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Once the vegetable plot is all built out and you’ve had a few good years with your tomatoes, it’s easy to sow yourself into a gardening rut. Ready to try something different? We asked some of our favorite local horticulturists for preseason inspiration.
Taste The Rainbow
Veggie gardens develop a certain sameness from year to year, says Colette Haskell, urban horticulturist at Nick’s Garden Center and Farm Market. Mix things up by planting different versions of the plants you already love. “I tell the kids to ‘plant a rainbow,’ but it works for all gardeners,” Haskell says. Reach for red-tipped or purple lettuces instead of the more traditional varieties. Seek out Easter bonnet and watermelon radishes and opt for purple and red carrots instead of orange. Plus, nutritionists tell us, the deeper-hued veggies are healthier.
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If you change one thing in your garden routine this spring, add a Hori-Hori knife to your arsenal, says Suzanne Wood, owner of Urban Roots. “We don’t sell a lot of tools, but this is the one thing everyone needs,” Wood says. (Haskell, also a fan, echoes the recommendation.) The serrated knife can pull weeds, trim branches, and plug dirt holes in your containers. For those with cutting gardens, Woods also suggests adding a pair of Chikamasa scissors to your tool kit for precision snipping.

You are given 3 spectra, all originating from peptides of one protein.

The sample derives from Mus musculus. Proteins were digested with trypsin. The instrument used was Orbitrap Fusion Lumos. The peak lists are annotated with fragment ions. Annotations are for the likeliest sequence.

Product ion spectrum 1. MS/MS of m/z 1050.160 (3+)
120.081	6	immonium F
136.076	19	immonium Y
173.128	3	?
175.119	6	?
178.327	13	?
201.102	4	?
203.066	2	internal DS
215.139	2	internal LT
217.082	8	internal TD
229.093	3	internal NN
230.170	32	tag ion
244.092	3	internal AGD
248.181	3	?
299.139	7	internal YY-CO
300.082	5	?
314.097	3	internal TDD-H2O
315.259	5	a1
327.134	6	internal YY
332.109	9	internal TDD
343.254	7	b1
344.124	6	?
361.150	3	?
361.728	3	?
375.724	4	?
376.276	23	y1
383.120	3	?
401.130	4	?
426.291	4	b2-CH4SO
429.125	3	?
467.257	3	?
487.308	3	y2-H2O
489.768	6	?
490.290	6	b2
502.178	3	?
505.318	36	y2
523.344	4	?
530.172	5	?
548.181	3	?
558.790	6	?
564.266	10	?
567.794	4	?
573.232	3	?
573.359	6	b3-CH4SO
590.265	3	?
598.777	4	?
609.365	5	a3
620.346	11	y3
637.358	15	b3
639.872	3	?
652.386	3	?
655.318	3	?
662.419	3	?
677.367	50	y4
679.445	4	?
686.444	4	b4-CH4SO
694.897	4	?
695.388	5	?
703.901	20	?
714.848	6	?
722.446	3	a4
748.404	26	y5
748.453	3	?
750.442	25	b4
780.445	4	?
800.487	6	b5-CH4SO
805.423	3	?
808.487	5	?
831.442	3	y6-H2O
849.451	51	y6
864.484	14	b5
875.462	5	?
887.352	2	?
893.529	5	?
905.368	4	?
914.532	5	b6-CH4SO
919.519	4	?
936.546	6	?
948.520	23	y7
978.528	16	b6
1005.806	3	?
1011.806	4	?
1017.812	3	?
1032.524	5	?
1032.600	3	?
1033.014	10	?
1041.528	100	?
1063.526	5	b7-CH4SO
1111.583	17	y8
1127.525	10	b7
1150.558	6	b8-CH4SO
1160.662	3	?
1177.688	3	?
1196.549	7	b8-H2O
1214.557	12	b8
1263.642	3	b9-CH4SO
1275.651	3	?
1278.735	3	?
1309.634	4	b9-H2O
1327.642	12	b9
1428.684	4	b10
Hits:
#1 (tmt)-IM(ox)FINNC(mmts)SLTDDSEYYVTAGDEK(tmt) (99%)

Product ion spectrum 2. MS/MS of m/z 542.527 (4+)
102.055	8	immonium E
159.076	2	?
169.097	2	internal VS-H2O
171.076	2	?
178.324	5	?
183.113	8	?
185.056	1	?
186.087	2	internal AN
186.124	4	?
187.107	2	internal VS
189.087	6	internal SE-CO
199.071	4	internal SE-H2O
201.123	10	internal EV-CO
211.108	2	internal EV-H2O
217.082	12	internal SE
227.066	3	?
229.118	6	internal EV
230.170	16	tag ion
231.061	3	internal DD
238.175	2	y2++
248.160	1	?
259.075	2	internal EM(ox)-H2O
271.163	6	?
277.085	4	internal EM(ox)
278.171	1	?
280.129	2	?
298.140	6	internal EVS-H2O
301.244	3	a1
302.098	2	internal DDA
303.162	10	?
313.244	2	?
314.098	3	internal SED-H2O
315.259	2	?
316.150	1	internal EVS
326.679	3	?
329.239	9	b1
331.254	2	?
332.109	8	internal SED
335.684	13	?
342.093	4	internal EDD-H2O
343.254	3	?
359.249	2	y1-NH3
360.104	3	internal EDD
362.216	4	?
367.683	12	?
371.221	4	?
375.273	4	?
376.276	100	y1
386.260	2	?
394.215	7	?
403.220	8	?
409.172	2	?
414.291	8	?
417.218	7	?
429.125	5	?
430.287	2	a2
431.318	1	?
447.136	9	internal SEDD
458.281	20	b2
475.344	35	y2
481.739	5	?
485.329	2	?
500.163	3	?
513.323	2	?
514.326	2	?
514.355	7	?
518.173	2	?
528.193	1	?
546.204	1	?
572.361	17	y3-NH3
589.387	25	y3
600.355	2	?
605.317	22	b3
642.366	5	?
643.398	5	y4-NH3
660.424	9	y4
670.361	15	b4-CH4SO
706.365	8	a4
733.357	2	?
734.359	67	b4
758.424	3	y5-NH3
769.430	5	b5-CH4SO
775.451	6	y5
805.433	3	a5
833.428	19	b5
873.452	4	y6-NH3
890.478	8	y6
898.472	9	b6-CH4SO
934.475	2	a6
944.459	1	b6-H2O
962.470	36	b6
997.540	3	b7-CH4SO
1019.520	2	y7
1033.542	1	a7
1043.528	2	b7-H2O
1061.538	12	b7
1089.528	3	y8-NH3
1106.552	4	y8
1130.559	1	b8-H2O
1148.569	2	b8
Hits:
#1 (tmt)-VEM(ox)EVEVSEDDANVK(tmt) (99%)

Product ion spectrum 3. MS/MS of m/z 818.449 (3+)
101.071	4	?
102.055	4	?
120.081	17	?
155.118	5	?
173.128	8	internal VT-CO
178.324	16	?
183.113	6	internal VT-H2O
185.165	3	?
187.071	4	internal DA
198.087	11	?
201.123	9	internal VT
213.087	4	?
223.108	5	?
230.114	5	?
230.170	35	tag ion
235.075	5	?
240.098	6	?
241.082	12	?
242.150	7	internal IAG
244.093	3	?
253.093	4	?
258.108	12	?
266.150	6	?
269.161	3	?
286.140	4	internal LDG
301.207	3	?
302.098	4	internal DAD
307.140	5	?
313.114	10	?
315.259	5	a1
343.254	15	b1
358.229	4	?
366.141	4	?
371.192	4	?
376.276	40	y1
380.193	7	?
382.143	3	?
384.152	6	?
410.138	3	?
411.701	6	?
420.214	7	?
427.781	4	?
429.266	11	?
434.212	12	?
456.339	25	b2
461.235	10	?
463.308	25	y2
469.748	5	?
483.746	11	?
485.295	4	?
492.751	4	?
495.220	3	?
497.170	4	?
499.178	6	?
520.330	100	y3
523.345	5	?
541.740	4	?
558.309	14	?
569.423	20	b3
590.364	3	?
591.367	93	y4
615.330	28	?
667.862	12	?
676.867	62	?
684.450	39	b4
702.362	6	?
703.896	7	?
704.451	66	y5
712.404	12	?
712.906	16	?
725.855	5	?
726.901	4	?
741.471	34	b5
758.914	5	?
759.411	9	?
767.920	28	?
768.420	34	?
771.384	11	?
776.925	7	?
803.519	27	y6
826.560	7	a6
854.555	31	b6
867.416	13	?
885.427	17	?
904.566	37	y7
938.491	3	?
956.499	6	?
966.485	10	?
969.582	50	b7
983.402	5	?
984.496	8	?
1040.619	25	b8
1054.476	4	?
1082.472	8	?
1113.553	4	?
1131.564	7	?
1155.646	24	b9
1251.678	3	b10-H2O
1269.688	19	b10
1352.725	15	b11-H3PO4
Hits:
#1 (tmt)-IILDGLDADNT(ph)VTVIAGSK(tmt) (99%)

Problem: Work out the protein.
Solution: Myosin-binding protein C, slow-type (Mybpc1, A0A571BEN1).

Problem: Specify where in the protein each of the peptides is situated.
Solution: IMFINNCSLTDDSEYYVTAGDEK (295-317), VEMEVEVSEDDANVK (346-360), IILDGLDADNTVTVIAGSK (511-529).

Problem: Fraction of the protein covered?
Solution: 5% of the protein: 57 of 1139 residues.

Prioritize & Fertilize
Early-season fertilization is on every gardener’s checklist, but Paulino Gardens manager John Smith recommends making it a monthly task this year. “The nutrients get absorbed by early summer,” Smith says, “so if you’ve noticed your vegetables aren’t performing well, this could be the reason.” Mark your calendar now to make sure you follow through.
Feed The Birds
Instead of simply choosing shrubs for visual appeal, Haskell suggests finding plants that attract birds, bees, and butterflies. “Lilacs are great, but a currant bush will produce berries that the birds just love,” Haskell says. (Rule of thumb: Anything with berries is likely to attract birds.) Haskell is especially enthusiastic about bee-friendly plants—think nectar-producers like sunflowers and wildflowers. As we are learning more about the impact bees have on the global ecosystem, says Haskell, planting bee-friendly plants is a great way to educate kids on the importance of doing your small part to help the planet: “We can show kids, ‘Don’t be afraid of the bees, we need them to live.’”
Stir it Up
You know you’re supposed to compost, so this spring, why not actually give it a try. Rotating composting bins will produce a faster yield and are a bit easier for beginners, according to Smith. Find a sunny spot in the yard and start collecting grass clippings, kitchen scraps (no meat or dairy), and by fall you might be putting the garden to bed with your very own compost. The satisfaction of knowing exactly what’s in your soil is worth the effort, Smith says.